Apr 19, 2010

Happy Trails and Tall Tales in the Rhondda Fawr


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The Wonders That Surroud Us, front cover detail
At one time planning a vacation in the Rhondda might have caused raised eyebrows. But since the end of coal mining in the area much has been done to reclaim the coaltips and 'green' the valleys. No where is this more apparent than in the Upper Rhondda Fawr. The area surrounding the villages of Tynewydd, Blaenrhondda, Blaencwm and Treherbert has perhaps sufficiently regained its former semi-rural character to offer a tempting destination to vacationers and hill-walkers.

A forty page guide to the area's attractions has been prepared by local businessman David Michael Williams. The book can be ordered by writing to him at the address at the bottom of this page. Along with locations of former colliery sites and breif details of famous authors who were born in this part of the Rhondda there are many references to the magnificent Pen Pych mountan, a picture of which graces the front cover.

Pen Pych Mountain

David notes that Pen Pych is one of only two flat top spur mountains in Europe which alone is sufficient to make the mountain interesting but the following story makes it much more so ( with apologies for the lengthy quotation ):-

"It is locally told that long ago during the time of Roman expansion, the tribe at the top of the mountain had five prize bulls.. These were used to breed with the cattle of the farmers below on the valley floor. The Romans wanted this land and told the tribe to move, when they refused , the Romans demanded the bulls as payment.

The tribe werent prepared for this to happen so decided that if they couldn't keep their bulls then neither could the invaders, so they drove their bulls off the top of the mountain; they then took their heads and placed them on spikes outside the village. Displeased by this, the Romans swore revenge on the villagers.

Since Pen Pych was a religious site, where druids gathered, the Romans took their revenge during the summer festival. Following failure to take the village, the Romans sent a legion to kill them. During the assault they decided to attack from two sides, not knowing the layout of the land. With their forces split, and only one part facing the Celts, the romans were defeated.. The local Celts attacked the second group and defeated them, the whole Roman Legion was slaughtered. Thus the villagers remembered the tale of the five bulls."

Walker's Paradise

The area abounds with Celtic remains - fragments of stone huts, summer storage holds etc - and a Roman 'police' action here at some time during their nearly four hundred year long occupation of the island of Britain is entirely conceivable. One can only speculate as to how accurately the folk tradition reflects the actual encounter . Whatever the provenance of the above tale what is certain is that Pen Pych provides a superb opportunity for hikers and hill-walkers.

Toward the end of the book a series of walks are described together with illustrations and OS Landranger map extracts. Half of them involve routes on or near Pen Pych and many of them take in views of the superb Lluest waterfall. There are also walks around the old Ty Draw colliery site and other areas of interest to industrial archaeologists.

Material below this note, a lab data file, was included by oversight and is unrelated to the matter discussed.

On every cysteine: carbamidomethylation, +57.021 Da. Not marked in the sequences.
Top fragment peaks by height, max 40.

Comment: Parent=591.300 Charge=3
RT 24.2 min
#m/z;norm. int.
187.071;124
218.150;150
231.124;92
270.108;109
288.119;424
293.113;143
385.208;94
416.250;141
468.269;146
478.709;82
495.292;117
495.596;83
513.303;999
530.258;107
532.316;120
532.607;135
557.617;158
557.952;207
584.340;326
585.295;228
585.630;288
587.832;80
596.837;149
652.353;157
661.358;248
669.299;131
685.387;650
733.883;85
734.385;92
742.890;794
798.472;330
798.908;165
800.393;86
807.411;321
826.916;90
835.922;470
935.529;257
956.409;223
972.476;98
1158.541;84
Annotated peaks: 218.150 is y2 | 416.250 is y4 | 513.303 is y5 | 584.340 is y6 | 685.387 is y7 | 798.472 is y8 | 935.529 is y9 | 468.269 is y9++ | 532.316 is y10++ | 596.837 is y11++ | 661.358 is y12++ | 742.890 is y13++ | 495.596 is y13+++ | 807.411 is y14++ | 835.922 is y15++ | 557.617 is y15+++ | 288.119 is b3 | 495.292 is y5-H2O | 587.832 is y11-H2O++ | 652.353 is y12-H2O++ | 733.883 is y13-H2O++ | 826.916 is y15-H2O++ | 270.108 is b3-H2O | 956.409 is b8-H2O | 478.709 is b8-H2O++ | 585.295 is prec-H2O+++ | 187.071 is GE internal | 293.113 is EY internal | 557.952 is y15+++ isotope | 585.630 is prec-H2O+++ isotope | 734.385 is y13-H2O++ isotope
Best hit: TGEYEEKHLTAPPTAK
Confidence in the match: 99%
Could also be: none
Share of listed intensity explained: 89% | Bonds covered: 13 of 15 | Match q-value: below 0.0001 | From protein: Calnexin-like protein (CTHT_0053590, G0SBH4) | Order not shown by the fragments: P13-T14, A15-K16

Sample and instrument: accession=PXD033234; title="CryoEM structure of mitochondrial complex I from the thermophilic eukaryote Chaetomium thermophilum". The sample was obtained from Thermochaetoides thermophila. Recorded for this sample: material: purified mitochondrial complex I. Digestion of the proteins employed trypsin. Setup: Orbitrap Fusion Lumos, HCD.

Destination Rhondda?

AmeriCymru spoke to David Williams about the area and its potential as a vacation destination.


AmeriCymru: You must have seen a lot of changes in the valley since the end of coal-mining in the area. Can you describe the way that the environment and landscape have changed over the last twenty or thirty years?


David: As I child I remember playing in some of the old mine works, and the mines that were still open. The slag was still being dropped on the mountain. I was born in Penrhiwceiber, just over the mountain from Aberfan, I remember those days, when the school and the mines were closed, because everyone went to help. The valleys are green now and there are new trees being planted to replace the old pine trees. The dust has gone, and nearly all the old men with that cough have gone as well. People are starting to discover where they are living now, we are in the country side and it is beautiful.

AmeriCymru: How good a base does Treherbert provide for a vacation in South Wales? Can you describe some of the more easily accessible local attractions?


David: We have about five bed and breakfast accommodation in the local area, but we are only half an hour from Cardiff, Swansea or Brecon. In Porth there is the Rhondda Heritage park (Lewis Merthyr Colliery) In Treorchy we have the Park and Dare theatre, The Male voice choir and Brass band. We have Pen Pych and Cwmsearbren as described in the booklet. The Rhigos mountain road is the second highest point in South Wales. On Pen Rhys we have the statue of Our Lady and the Holly Well, and by it's name this is the place where the English chopped of the head of the Lord Rhys. There are many stone and Iron age sites in the area.

AmeriCymru: When did you first hear the story about the Roman attack on Pen Pych? How widely known is this tale both in the valley and outside?


David: This story came from Mr Todd-Jones the Head master of Pen Pych Infants school, I was told this about six years ago when I was researching the book.

The book can be obtained by by order from the following address. Please include $4 ( UK 2.50 GBP ) to cover postage and packing.


David Williams
Celfyddwaith
1 Station Rd
Treorchy
Rhondda
Wales
CF42 5AE




More photographs of Pen Pych can be found on these pages:- Pen Pych Photo Gallery ( Images supplied by David Michael Williams and Ian Price )


Lluest Waterfall, Upper Rhondda Fawr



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